The U.S. military has picked SpaceX and L3Harris Technologies to build up a new missile-warning satellite system in space.
In separate contracts, SpaceX and L3Harris will each provide four infrared satellites devoted to missile tracking as part of the larger National Defense Space Architecture program. The contract, awarded by the Department of Defense's Space Development Agency (SDA), gives $193.5 million to L3Harris and $149 million to SpaceX. The satellites should be ready by the end of fiscal year 2022.
"The satellites will be able to provide missile tracking data for hypersonic glide vehicles, and the next generation of advanced missile threats," Derek Tournear, SDA director, said in a statement.
SpaceX, originally a launch provider using its Falcon rockets, has entered the satellite construction market with its Starlink constellation of internet satellites. The company has launched more than 700 of the satellites in the last two years and manufactures them at a facility in Seattle, Washington. L3Harris is an aerospace company with a history of military contracts for aircraft and missile defense.
The new missile-tracking satellites will provide information to a separate set of 28 "transport satellites," which will take offensive action based on what the missile trackers find. Construction for the 28 transport satellites will be awarded in a separate solicitation, SDA added.
"The transport satellites are the backbone of the National Defense Space Architecture," Tournear said. "They take data from multiple tracking systems, fuse those, and are able to calculate a fire control solution, and then the transport satellites will be able to send those data down directly to a weapons platform via a tactical data link, or some other means."
Taken together, the transport satellites and the missile-tracking satellites will be the first "tranche" or stage, of the system, which is called Tranche 0. More satellites will be coming for Tranche 1 in 2024, which the SDA anticipates will include 200 satellites in the transport layer and a few dozen satellites in the tracking layer. Global coverage and even more satellites are anticipated for Tranche 2 in 2026.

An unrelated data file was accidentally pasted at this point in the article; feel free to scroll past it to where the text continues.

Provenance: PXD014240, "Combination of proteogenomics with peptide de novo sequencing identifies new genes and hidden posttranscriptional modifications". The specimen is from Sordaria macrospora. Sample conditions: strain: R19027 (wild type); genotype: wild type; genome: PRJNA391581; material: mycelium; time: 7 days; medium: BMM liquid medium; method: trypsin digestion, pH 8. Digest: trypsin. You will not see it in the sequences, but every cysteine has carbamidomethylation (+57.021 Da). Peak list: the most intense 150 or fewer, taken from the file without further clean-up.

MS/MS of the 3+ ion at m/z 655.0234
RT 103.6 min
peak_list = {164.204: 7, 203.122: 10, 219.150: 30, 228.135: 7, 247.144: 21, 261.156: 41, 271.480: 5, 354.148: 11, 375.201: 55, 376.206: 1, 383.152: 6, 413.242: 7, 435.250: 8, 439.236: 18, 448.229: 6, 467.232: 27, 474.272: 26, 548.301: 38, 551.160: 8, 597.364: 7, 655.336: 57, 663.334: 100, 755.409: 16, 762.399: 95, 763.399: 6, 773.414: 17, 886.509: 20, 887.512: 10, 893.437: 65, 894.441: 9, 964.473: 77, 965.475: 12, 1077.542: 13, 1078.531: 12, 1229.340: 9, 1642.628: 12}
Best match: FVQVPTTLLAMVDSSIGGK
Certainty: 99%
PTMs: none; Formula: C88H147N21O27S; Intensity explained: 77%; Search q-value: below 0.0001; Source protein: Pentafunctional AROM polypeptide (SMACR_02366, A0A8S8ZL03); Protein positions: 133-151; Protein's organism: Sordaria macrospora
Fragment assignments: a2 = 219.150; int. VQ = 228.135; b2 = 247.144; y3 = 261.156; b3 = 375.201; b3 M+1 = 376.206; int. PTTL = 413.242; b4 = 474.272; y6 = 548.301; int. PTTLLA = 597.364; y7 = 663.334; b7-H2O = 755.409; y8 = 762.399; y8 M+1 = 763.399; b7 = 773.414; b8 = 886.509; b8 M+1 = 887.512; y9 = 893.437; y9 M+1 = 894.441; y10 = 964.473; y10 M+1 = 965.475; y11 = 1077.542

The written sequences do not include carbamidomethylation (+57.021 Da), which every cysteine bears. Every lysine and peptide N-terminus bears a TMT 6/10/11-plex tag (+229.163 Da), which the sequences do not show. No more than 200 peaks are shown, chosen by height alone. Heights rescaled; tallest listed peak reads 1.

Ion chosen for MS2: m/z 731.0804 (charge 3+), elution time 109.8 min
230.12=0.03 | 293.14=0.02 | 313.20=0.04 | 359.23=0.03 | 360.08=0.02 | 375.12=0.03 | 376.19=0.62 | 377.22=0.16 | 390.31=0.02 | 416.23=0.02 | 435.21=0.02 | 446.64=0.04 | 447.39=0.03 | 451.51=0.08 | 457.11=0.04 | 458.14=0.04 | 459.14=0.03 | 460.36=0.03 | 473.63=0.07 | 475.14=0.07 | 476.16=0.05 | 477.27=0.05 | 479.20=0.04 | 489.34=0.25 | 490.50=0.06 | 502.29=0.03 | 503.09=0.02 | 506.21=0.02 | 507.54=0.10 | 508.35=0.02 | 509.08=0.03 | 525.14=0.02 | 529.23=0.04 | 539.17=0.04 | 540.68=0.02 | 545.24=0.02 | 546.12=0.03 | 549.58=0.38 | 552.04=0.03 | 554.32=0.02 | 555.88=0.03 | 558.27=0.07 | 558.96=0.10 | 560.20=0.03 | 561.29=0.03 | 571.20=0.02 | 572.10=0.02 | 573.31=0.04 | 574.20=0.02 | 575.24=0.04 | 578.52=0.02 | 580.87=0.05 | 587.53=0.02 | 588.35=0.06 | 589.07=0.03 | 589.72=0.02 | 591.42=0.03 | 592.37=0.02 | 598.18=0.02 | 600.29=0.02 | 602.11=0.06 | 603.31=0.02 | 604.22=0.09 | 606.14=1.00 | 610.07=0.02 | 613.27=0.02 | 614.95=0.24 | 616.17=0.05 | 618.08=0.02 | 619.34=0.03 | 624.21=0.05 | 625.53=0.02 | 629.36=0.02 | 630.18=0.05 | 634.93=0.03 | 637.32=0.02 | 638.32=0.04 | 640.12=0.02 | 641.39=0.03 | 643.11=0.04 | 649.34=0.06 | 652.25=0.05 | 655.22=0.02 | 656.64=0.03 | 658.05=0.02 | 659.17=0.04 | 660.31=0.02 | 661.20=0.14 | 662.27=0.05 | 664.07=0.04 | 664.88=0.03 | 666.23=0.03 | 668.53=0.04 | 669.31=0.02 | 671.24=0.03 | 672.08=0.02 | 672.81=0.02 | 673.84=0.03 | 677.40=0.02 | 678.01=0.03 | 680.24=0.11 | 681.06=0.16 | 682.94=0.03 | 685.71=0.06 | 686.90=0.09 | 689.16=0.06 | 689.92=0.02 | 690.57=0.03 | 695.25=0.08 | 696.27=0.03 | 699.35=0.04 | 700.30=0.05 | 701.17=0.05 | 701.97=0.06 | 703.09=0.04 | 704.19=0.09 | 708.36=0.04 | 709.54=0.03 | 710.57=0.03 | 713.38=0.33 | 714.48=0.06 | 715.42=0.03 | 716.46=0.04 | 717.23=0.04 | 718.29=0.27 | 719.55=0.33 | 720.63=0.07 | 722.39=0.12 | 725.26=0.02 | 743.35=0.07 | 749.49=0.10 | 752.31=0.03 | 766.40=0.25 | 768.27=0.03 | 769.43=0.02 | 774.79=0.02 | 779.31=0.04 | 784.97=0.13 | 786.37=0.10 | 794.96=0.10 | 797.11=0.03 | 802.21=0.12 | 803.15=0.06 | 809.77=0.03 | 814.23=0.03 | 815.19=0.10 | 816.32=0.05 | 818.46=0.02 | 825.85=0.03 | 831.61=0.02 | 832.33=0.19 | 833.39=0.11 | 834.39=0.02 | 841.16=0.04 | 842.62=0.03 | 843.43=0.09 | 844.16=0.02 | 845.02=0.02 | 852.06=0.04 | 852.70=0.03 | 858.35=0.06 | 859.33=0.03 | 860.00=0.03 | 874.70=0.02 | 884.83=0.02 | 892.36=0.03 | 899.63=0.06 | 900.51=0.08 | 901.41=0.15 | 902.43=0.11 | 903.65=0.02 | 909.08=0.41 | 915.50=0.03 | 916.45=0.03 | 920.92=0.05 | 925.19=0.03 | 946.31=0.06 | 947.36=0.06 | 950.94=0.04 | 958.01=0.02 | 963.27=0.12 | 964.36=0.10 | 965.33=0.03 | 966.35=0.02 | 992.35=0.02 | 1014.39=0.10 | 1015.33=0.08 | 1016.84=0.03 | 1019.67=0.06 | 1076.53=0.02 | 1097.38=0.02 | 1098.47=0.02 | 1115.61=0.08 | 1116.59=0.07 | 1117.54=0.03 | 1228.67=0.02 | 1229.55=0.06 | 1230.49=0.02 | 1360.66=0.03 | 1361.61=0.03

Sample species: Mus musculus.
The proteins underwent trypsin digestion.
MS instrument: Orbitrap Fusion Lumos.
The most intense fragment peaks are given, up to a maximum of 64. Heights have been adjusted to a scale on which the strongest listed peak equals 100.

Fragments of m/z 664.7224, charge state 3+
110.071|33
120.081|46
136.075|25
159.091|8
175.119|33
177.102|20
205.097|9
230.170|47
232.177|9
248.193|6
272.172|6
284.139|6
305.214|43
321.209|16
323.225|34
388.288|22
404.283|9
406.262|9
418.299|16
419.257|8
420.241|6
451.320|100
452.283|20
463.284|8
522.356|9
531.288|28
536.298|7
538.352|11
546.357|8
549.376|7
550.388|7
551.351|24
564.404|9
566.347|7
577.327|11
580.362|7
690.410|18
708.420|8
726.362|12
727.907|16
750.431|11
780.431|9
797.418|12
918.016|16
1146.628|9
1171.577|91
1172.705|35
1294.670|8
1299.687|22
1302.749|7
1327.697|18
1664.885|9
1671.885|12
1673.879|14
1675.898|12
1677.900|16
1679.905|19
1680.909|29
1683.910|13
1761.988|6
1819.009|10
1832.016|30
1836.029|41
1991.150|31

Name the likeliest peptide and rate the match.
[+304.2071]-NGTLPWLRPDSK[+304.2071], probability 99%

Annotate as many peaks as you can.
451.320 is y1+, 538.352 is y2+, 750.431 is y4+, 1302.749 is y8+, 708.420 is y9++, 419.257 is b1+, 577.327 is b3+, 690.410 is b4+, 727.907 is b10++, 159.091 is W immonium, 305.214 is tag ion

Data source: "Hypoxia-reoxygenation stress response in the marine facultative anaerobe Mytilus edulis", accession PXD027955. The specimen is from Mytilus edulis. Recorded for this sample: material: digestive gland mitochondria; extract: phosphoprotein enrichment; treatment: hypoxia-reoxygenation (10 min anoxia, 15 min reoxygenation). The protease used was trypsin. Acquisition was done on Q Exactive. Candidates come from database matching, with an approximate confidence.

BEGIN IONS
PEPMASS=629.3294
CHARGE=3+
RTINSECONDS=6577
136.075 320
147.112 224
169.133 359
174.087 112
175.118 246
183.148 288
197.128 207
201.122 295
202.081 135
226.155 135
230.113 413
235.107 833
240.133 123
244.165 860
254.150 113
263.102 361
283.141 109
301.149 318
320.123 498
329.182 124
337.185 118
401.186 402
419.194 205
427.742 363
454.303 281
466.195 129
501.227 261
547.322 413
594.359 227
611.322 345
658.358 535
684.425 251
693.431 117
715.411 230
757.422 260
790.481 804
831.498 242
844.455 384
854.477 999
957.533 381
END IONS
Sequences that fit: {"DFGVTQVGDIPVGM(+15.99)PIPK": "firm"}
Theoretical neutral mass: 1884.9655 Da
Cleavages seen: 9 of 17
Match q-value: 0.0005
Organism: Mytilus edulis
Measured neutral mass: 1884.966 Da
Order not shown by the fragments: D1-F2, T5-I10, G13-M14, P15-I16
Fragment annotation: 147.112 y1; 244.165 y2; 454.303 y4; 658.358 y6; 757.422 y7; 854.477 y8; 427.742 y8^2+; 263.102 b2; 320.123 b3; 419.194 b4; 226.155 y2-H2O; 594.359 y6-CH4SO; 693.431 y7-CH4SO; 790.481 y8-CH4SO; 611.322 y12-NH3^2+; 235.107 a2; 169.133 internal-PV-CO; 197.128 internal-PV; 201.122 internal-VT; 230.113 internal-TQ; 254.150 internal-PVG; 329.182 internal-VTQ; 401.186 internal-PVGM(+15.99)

Tournear added that the goal is to "provide real-time targeting data" for missiles and other targets so that military assets on the ground can make data-driven decisions about how to address threats. "We're focused on making sure that we can provide capabilities from space," he said.
The DOD's most recent budget request for the space domain is $18 billion for fiscal year 2021. Most of that is taken up by the newly created Space Force, while SDA will pick up $337 million if the request is approved by Congress. (Another $249 million is going to U.S. Space Command, an entity in existence since the mid-1980s.)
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Elizabeth Howell (she/her), Ph.D., is a staff writer in the spaceflight channel since 2022 covering diversity, education and gaming as well. She was contributing writer for Space.com for 10 years before joining full-time. Elizabeth's reporting includes multiple exclusives with the White House and Office of the Vice-President of the United States, an exclusive conversation with aspiring space tourist (and NSYNC bassist) Lance Bass, speaking several times with the International Space Station, witnessing five human spaceflight launches on two continents, flying parabolic, working inside a spacesuit, and participating in a simulated Mars mission. Her latest book, "Why Am I Taller?", is co-written with astronaut Dave Williams. Elizabeth holds a Ph.D. and M.Sc. in Space Studies from the University of North Dakota, a Bachelor of Journalism from Canada's Carleton University and a Bachelor of History from Canada's Athabasca University. Elizabeth is also a post-secondary instructor in communications and science at several institutions since 2015; her experience includes developing and teaching an astronomy course at Canada's Algonquin College (with Indigenous content as well) to more than 1,000 students since 2020. Elizabeth first got interested in space after watching the movie Apollo 13 in 1996, and still wants to be an astronaut someday. Mastodon: https://qoto.org/@howellspace